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Scott has lead and Woods has game plan heading into final round of British Open

Photo: Robert Beck/SI

Adam Scott has been contending more in majors since he switched to a long putter.

LYTHAM ST. ANNES, England -- Adam Scott thinks he can win the British Open, and Tiger Woods disagrees. That's the takeaway from the third round at Royal Lytham & St. Annes.

Scott controlled his ball and emotions beautifully on Saturday, making a lone bogey en route to a 68 that propelled him from second place into a four-stroke lead at 11 under. But even as Scott pushed deeper into red numbers, Woods, keeping tabs from the group in front, continued his conservative play, shooting even-par 70 to remain six under,  five strokes behind. "Executing my game plan" has become the new "It's a process" for Woods, whose cautious approach was surely influenced by Sunday's forecast of heavy winds. His plodding play also comes with a strong undercurrent: he expects Scott to go backward in the gales, and Woods believes his current score of six under par is not far from the winning number.

Pressed to forecast what will happen during the most important round of Scott's life, Woods was typically evasive, though it sounds like he believes he controls his own fate. "It all depends on what happens and the conditions," Tiger said. "But in either case, I just have to go out and execute my game plan."

Woods did Scott a huge favor by playing his way out of the final pairing, saving the shy, soft-spoken, unfailingly polite Aussie from having to confront the domineering figure who has long lorded over his career. For four years at the start of this century, Scott and Woods shared a swing coach in Butch Harmon, and Scott now employs Steve Williams, the caddie who last year had an acrimonious parting with Woods after more than a decade of vacuuming up trophies.

On Saturday evening Scott was asked if he was "relieved" to have avoided Woods, and he said,  "I don't think it would have bothered me at all." Maybe, maybe not, but instead of the awkwardness of a Tiger pairing he gets to enjoy the agreeable company of Graeme McDowell, who looks dangerous after putting his way to a 67 to share second place with Brandt Snedeker at seven under. Snedeker, the 36-hole leader, was utterly out of his depth for most of the third round but rallied with birdies on two of his final three holes to stay in the ballgame. Ernie Els and Zach Johnson share fifth place, six strokes back. All of those pursuers but Snedeker own a major championship, but Scott isn't fretting about that.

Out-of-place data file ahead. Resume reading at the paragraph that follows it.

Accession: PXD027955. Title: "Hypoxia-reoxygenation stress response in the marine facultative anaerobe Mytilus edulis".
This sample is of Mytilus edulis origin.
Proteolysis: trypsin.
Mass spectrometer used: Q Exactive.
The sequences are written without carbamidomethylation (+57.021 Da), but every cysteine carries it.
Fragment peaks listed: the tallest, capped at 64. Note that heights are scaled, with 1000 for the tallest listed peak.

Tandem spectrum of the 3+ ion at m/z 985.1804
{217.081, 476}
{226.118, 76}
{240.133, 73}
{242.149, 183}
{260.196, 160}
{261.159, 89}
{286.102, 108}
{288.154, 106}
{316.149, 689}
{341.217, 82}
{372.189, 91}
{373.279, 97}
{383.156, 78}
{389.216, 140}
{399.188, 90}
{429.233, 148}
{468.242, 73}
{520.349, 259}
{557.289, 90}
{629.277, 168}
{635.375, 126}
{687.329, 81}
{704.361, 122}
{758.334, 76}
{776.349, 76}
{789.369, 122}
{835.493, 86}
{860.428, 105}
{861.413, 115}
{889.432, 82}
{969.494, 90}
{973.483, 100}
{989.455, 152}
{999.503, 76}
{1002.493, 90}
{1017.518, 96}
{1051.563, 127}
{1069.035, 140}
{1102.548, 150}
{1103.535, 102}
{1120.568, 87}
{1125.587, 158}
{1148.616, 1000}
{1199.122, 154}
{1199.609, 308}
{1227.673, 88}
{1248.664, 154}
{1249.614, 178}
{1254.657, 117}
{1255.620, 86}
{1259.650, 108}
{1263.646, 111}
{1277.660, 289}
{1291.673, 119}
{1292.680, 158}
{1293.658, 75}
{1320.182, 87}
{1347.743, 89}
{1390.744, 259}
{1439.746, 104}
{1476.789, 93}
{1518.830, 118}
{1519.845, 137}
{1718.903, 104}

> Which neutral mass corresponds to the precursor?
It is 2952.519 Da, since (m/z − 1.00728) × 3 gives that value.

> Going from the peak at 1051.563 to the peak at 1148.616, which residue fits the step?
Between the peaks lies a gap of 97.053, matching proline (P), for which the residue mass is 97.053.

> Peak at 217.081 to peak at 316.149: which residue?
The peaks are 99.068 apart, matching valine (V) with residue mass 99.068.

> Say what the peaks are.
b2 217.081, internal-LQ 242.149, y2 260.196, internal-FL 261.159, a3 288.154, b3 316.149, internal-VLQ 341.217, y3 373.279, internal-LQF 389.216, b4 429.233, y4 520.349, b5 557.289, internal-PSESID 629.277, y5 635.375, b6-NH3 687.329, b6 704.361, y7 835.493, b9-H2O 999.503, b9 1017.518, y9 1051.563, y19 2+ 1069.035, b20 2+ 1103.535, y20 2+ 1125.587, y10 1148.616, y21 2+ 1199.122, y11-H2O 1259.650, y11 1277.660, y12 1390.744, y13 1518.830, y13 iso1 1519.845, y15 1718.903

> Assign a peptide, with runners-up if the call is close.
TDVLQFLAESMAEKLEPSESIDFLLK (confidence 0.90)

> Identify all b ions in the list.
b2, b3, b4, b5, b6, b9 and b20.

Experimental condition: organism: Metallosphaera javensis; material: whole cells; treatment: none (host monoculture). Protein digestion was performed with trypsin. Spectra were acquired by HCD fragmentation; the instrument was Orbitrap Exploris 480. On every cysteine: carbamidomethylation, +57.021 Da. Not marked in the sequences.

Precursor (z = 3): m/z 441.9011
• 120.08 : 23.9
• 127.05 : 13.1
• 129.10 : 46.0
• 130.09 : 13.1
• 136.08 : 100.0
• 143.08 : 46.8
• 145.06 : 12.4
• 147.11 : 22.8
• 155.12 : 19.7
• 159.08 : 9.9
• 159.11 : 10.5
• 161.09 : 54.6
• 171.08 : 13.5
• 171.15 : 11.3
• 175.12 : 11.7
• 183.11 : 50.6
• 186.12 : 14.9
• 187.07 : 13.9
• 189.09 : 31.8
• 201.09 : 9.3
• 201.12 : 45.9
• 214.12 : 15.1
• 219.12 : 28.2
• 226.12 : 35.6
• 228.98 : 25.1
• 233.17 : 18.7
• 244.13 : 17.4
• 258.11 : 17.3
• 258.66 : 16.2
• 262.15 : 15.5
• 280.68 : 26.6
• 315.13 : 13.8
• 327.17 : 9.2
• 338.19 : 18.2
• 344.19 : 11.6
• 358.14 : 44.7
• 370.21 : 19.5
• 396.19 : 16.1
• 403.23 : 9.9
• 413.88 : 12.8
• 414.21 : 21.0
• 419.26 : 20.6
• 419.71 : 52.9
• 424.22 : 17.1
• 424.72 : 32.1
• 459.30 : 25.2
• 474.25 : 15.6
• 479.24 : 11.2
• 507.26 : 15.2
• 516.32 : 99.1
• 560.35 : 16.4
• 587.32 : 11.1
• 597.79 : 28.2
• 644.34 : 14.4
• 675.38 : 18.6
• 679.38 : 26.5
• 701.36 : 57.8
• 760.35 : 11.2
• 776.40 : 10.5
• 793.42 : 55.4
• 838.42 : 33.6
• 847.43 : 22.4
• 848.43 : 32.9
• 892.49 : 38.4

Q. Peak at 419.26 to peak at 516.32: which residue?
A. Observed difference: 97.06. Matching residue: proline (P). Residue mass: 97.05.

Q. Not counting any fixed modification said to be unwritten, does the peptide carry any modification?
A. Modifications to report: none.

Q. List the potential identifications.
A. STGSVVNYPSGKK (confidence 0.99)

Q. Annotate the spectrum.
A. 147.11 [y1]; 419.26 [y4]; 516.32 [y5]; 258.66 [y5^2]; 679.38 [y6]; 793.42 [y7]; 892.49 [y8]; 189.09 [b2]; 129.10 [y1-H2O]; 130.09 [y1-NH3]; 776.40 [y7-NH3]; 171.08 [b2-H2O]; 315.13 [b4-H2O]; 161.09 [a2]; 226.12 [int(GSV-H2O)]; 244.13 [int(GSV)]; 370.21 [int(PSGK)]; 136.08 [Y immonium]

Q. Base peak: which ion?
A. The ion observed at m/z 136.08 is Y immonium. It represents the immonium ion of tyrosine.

"If I play a solid round of golf tomorrow, it will be very hard for the others to beat me, and that's all I'm thinking about," he said in his post-round presser.

Scott has been tabbed for greatness for at least a decade, but 18 victories on the PGA Tour and European tour have not been quite good enough to stave off the feeling he has underachieved, an assessment Scott agrees with. Now he can join his boyhood idol and fellow Australian Greg Norman in the pantheon of British Open champions, thanks to stellar ball-bashing in the third round. Scott hit 10 fairways and averaged 334.5 yards on his measured drives, all the while displaying a lovely touch on the greens and converting both of his sand-save opportunities.

"He played fantastic from tee-to-green," said Snedeker, Scott's third round playing partner. "I was very impressed. He didn't show a whole lot of weaknesses today. So it was kind of a clinic out there for the majority of the round."

Scott may look like a movie star and enjoy the company of glamorous women -- he has dated actress Kate Hudson and tennis babe Ana Ivanovic -- but he's actually a hard-ass competitor. On the PGA and European tours, he has converted 16 of 18 54-hole leads into victories. Switching to a long putter two years ago has turned him into a consistent contender at the major championships, as he has claimed top-10 finishes in three of the last six. He went down to the wire at the 2011 Masters, playing airtight but not quite able to hold off Charles Schwartzel's historic finishing flourish of birdies.

"I'll have to draw from that experience," Scott says.  "Just like I'll try to draw from other times I've had a lead going into the last round of the tournament….I'm really excited for what tomorrow holds. No matter what the result, it's going to be an incredible experience for me."

How it plays out will be largely determined by the elements. McDowell calls Lytham "a sleeping giant." It is the most heavily bunkered course in the Open rota, and this year it is also framed with punishing rough. Three consecutive days of benign weather have given the false impression that Lytham is a pushover, but Scott knows better.

So does Woods.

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